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Donald Trump, who speaks primarily in soundbites or non-sequiturs, has recently attached himself to a new catchphrase about immigration: the United States is “full.” “We can’t take you anymore. We can’t take you. Our country is full,” he said earlier this month while visiting the U.S.-Mexico border. He repeated the phrase again while speaking before the Republican Jewish Coalition in Las Vegas that same weekend telling the audience: “Our system’s full; our country’s full. You can’t come in. Our country is full. What can we do? We can’t handle any more. Our country’s full. You can’t come in, I’m sorry.”

The Democratic response was surprisingly muted, with the strongest condemnations coming from newer and lower-profile members of the House. Representative Pramila Jayapal described it as a “ridiculous statement.” Representative David Cicilline wrote that the president’s remarks “more than anything else he’s ever said, are how [Trump’s] terrible presidency will be remembered by history.”

These kinds of quick statements are by now familiar: Since the start of Trump’s campaign in 2015, the Democratic Party has been quick to define itself in opposition to his rhetoric and policies, particularly when it comes to immigration. Leadership has broadly denounced his attacks on sanctuary cities, the inhumane treatment of children and families at the border, and general cartoon-level xenophobia. It’s on the specifics that the matter gets more complicated. On the same weekend that Trump was once again parroting the rhetoric of far-right nativists, statements by two leading Democrats highlighted a truth that has become increasingly obvious under the current administration: Democrats have an immigration problem, too.

At a recent campaign event in Iowa, Senator Bernie Sanders, currently a Democratic frontrunner for president, was asked whether he supports open borders, an idea that has long been used as a rightwing cudgel but is now gaining some traction on the left. “I think what we need is comprehensive immigration reform,” he said, before going into his rationale for not opening our borders—a position that sidled uneasily up to Trump’s comments. “If you open the borders, there’s a lot of poverty in this world, and you’re going to have people from all over the world,” Sanders replied. “And I don’t think that’s something that we can do at this point. Can’t do it.” Last week, at his Fox News town hall, Sanders reiterated the need for both immigration reform as well as border security: “We need border security, of course we do, who argues with that? That goes without saying. I happen to believe there are more cost-effective ways to do that than a wall.”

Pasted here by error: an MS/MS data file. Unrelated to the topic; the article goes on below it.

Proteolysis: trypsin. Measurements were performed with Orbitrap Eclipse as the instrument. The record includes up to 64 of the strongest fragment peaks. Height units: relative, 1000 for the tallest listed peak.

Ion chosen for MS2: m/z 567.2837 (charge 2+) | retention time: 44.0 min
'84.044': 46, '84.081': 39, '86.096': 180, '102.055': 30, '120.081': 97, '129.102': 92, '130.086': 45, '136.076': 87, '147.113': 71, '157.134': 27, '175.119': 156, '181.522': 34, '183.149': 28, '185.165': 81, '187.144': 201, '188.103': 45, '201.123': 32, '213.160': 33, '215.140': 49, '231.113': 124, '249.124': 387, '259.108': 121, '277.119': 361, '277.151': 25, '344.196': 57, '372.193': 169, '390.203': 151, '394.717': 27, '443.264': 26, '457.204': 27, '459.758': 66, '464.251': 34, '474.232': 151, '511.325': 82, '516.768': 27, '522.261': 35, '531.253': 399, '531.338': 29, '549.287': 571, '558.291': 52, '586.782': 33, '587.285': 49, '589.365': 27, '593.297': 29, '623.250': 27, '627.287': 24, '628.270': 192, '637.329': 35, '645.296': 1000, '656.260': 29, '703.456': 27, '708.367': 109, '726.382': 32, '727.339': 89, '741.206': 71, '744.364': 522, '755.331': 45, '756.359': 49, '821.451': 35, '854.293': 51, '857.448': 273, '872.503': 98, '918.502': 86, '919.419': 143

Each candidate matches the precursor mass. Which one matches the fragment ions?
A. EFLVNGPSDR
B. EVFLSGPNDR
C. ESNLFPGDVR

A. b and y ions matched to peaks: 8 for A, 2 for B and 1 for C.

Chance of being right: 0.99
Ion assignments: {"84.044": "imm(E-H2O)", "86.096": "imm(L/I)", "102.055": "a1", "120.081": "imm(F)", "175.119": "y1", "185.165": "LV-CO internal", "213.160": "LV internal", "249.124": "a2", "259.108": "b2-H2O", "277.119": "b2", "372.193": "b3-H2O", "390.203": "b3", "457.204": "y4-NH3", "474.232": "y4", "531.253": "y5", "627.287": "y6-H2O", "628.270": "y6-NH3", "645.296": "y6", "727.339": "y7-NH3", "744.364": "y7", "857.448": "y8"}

In Berlin earlier this month, former president Barack Obama also addressed the issue of migration, framing anti-immigrant sentiment as a problem that both racists and immigrants have a responsibility to address. Telling his audience that “we can’t label everyone who is disturbed by migration as racist,” Obama continued:

“Should we want to encourage newcomers to learn the language of the country that they’re moving to? Of course. Does that mean that they can never use their own language? No, of course it doesn’t mean that, but it’s not racist to say, ‘Ah, if you’re going to be here then you should learn the language of the country that you just arrived at because we need to have some sort of common language in which all of us can work, and learn and understand each other.”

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Obama’s speech echoed his general ideological posture—that immigration reform requires reaching out across the aisle and, by necessity, must include not only a (difficult) path to citizenship for some undocumented immigrants, but an increase in border security. It’s a stance that Democrats have championed at least since Bill Clinton’s tenure in office. The idea that legalization must be coupled with efforts to make the border a fortress was put into action by Ronald Reagan, whose 1986 Immigration Reform and Control Act packaged these dual objectives together.